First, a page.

When the functional specs are completed, the document can be handed-off to IT staff to develop the technical specification. Depending upon the scope of the project, multiple technical individuals with different areas of expertise may be appropriate (e.g., application developer and database designer). During this phase, the data structures will be developed and the overall architecture of the application will be designed. The most appropriate application delivery method (e.g., desktop application, client-server, web application) needs to be determined since this will affect the structure of the application. Typically, splitting the solution into modules is desirable, especially if the modules are independent enough that they can be developed and deployed gradually. The technical design phase also has to take into account the scalability of the application. How many total and/or simultaneous users will there be? How much data will the application accumulate? These issues have implications for database table structure, indexing, memory requirements, etc. Finally, it might be a good idea, even at this phase, to consider the maintenance needs of the application. How much ongoing maintenance will be needed, and who will do it? For example, a solution that automatically files a high volume of material but requires manual intervention to process failed filing events will need ongoing resources for the manual processing.
In our environment, the majority of the specifications are combined, functional and technical, and are prepared by a pathologist with informatics experience. Specification documents can vary in length significantly based on the scope of the application, and ours have ranged from about five pages to over 100. The specification document(s), particularly the technical components, should be considered a dynamic document, and may have to be modified as the application is developed to fine-tune the final product.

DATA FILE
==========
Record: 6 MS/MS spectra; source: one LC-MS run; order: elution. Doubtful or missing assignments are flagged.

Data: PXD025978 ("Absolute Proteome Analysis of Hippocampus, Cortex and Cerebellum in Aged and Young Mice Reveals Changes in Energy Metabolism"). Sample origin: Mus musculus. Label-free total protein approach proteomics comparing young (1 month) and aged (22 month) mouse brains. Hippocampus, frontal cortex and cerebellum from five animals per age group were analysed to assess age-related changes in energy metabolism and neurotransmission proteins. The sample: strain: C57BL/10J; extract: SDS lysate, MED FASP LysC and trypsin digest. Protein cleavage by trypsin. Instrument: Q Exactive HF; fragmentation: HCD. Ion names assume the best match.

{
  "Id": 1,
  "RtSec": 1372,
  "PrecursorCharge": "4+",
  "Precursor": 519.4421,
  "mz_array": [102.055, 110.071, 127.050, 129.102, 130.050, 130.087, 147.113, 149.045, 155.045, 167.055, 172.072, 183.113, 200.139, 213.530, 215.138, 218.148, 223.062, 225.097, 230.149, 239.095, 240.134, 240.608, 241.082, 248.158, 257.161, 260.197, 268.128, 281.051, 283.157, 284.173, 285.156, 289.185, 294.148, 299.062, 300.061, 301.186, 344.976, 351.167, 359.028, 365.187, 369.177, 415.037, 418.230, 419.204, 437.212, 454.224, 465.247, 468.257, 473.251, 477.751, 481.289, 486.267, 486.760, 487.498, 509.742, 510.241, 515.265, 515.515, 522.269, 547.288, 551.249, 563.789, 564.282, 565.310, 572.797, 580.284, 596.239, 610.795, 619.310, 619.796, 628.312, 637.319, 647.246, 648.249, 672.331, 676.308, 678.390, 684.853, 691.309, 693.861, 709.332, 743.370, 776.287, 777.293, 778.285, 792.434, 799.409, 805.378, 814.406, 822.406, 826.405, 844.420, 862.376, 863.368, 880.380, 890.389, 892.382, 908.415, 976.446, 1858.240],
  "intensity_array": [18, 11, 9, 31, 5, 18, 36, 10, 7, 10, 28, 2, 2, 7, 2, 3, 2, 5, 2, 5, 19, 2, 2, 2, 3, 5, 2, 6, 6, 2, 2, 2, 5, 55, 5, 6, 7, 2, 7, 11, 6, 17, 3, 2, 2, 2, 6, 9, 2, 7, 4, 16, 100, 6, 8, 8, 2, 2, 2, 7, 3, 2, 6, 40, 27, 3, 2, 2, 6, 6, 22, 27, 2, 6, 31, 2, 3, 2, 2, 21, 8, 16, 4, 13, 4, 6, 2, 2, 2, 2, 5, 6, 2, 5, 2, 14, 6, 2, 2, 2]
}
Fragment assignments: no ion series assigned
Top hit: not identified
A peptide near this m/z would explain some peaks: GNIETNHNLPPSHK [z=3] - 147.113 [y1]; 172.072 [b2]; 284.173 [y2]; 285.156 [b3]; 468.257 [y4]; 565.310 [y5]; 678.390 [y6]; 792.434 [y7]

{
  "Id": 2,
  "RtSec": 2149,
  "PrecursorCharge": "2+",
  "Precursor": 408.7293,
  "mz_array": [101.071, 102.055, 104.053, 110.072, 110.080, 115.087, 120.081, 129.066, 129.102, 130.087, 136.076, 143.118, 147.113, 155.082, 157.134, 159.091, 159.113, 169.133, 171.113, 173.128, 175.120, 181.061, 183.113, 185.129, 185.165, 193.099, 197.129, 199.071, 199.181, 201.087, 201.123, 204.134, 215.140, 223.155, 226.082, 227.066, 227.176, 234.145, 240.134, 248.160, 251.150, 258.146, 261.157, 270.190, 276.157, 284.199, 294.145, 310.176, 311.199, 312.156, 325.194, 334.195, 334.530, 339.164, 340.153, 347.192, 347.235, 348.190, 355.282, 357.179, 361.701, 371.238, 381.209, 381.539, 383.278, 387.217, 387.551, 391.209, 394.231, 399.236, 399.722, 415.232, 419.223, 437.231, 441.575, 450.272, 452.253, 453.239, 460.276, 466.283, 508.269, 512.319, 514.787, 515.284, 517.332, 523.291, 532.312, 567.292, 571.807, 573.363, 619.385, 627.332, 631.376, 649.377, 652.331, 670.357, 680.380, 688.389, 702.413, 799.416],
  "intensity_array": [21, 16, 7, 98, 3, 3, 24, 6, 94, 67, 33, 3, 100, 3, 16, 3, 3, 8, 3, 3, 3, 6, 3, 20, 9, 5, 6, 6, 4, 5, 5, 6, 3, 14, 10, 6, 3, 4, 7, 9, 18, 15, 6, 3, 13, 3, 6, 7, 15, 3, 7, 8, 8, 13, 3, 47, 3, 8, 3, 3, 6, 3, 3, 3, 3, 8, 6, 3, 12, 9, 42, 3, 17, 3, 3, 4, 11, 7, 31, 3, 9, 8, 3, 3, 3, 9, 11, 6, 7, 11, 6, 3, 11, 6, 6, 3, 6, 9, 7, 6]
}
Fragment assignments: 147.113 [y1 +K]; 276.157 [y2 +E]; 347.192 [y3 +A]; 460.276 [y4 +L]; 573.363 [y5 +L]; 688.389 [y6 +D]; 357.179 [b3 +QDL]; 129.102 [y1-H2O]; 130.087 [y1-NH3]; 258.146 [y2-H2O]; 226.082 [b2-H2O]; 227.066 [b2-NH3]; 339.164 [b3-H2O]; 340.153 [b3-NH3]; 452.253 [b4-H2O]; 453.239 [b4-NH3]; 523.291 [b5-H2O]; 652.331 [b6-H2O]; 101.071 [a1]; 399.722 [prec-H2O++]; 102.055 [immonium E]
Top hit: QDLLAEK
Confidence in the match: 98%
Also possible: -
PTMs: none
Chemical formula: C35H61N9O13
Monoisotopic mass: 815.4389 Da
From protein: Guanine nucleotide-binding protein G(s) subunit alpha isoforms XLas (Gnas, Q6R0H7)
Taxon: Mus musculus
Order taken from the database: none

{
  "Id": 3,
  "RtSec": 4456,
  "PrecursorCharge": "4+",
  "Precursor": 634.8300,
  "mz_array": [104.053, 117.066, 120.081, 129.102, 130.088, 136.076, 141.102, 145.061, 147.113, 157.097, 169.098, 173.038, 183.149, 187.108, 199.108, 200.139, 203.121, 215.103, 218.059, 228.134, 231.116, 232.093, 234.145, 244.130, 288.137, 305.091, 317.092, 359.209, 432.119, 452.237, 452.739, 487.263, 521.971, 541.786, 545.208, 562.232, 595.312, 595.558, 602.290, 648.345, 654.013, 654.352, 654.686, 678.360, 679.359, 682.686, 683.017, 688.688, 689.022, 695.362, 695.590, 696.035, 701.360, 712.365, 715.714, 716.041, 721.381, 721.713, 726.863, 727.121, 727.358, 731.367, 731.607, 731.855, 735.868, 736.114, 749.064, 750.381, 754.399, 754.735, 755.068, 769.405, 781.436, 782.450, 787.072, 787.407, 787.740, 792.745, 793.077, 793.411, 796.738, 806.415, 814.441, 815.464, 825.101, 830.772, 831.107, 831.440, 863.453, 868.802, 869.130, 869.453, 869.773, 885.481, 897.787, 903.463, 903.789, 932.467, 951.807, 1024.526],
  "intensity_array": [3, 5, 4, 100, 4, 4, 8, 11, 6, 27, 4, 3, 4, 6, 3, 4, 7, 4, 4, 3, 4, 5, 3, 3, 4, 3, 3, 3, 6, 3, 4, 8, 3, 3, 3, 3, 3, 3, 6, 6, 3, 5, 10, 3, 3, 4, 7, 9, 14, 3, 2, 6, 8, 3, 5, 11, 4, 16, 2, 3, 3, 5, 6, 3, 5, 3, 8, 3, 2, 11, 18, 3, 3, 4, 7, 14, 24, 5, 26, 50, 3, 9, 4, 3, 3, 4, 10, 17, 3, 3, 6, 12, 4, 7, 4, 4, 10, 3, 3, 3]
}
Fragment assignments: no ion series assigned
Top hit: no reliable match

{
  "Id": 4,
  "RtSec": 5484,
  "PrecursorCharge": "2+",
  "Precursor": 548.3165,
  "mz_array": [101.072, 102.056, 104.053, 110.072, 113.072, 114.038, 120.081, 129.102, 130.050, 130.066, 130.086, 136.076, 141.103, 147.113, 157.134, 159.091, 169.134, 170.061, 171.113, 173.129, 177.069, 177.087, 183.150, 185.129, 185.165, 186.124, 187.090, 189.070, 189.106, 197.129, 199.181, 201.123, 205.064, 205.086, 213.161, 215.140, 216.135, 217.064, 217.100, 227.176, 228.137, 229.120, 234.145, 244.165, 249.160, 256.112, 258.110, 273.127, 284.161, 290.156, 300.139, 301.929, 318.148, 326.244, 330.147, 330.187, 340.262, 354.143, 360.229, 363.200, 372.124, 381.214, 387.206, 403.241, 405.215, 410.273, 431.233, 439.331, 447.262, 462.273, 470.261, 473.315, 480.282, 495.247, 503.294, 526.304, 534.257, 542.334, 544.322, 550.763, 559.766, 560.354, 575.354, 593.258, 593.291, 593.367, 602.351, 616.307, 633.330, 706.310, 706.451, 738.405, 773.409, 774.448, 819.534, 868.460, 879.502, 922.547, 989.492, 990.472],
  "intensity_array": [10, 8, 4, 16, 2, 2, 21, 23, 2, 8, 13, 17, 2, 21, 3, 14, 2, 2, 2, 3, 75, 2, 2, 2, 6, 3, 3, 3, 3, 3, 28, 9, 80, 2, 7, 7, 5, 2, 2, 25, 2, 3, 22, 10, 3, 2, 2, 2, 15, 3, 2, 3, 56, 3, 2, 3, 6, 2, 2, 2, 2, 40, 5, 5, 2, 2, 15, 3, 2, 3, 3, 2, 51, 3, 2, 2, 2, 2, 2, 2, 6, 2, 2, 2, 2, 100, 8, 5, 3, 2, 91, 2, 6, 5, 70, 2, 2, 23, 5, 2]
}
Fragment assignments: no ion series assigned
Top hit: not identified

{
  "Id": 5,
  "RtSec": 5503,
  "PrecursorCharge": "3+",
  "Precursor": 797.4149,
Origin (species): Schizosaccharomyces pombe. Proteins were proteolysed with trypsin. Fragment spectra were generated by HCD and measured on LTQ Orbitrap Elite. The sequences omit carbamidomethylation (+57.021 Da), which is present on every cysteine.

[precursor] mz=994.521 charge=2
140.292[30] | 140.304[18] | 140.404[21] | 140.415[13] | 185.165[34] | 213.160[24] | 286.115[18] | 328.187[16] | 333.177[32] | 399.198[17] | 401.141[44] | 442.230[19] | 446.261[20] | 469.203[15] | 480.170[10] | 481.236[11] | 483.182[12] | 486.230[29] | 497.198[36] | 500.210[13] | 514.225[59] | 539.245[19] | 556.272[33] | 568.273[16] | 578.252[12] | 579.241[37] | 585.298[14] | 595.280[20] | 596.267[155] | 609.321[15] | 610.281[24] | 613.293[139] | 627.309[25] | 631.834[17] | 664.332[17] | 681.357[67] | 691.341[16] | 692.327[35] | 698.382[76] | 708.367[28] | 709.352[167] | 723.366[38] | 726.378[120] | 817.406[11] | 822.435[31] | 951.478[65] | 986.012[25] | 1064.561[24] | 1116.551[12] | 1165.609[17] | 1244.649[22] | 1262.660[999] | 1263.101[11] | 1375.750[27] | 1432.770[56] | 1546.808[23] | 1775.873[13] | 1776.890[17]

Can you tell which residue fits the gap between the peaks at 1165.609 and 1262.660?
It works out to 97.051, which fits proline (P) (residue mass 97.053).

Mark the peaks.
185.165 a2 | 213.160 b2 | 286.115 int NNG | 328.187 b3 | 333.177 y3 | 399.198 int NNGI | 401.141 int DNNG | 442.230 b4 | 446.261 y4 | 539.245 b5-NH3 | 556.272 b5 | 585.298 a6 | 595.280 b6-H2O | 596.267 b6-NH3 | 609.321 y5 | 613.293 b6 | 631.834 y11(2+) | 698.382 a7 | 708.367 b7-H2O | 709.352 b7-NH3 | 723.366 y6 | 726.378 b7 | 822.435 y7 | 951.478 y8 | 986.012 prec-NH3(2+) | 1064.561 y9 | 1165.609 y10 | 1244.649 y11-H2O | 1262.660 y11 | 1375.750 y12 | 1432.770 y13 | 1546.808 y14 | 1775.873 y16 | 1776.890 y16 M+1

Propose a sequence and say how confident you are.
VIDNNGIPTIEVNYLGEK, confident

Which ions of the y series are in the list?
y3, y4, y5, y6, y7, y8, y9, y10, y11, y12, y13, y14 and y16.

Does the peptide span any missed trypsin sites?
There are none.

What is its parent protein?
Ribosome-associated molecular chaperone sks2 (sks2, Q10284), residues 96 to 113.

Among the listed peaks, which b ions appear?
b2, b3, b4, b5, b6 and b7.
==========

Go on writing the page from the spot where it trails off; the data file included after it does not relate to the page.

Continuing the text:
The actual software writing is the most variable part of the development process. Individual programmers will have different skills, and different preferences for development platforms (operating system as well as integrated development environments) and programming languages. The use and integration of open-source frameworks and components can substantially facilitate this process, as well as mitigate many of the risks often associated with custom software development. OSS is software developed by self-selected groups of programmers and made available to the public for use, modification, and incorporation into their own solutions. Many OSS projects have some management infrastructure and follow formal process (e.g., Free Software Foundation, Apache Foundation, Mozilla Foundation, etc.). Typically, this software is available for free, but may carry some restrictions about future commercialization, which is usually not a problem for pathology departments developing custom solutions to problems because there is no intention to subsequently commercialize the product. There are thousands of OSS projects available for download at GNU Savannah (savannah.gnu.org), sourceforge.net, Google code, etc. Well-written solutions are very popular, and as such are extremely well tested and debugged by multiple users, and updates with new features and some bug fixes are routinely produced. OSS can include fully operational solutions (e.g., Linux operating system, MySQL database, Apache Web Server, Apache Tomcat), development tools (e.g., Eclipse integrated development environment, Google Web Toolkit), as well as frameworks (Sprint, Hybernate, Quartz, etc.), component libraries and application programming interfaces (e.g., HAPI application programming interface, iText, jFreeChart, Apache Commons) that can be integrated into custom software such as HL7 engines, PDF generation, scheduling engines, and charting/graphing solutions. Use of open-source components substantially mitigates the risks of custom software development because it markedly reduces the volume of code to be written, expedites development, and minimizes bugs and errors because significant portions of the solution have already been tested by a large number of users. You retain the ability to modify the software to meet your current or future needs.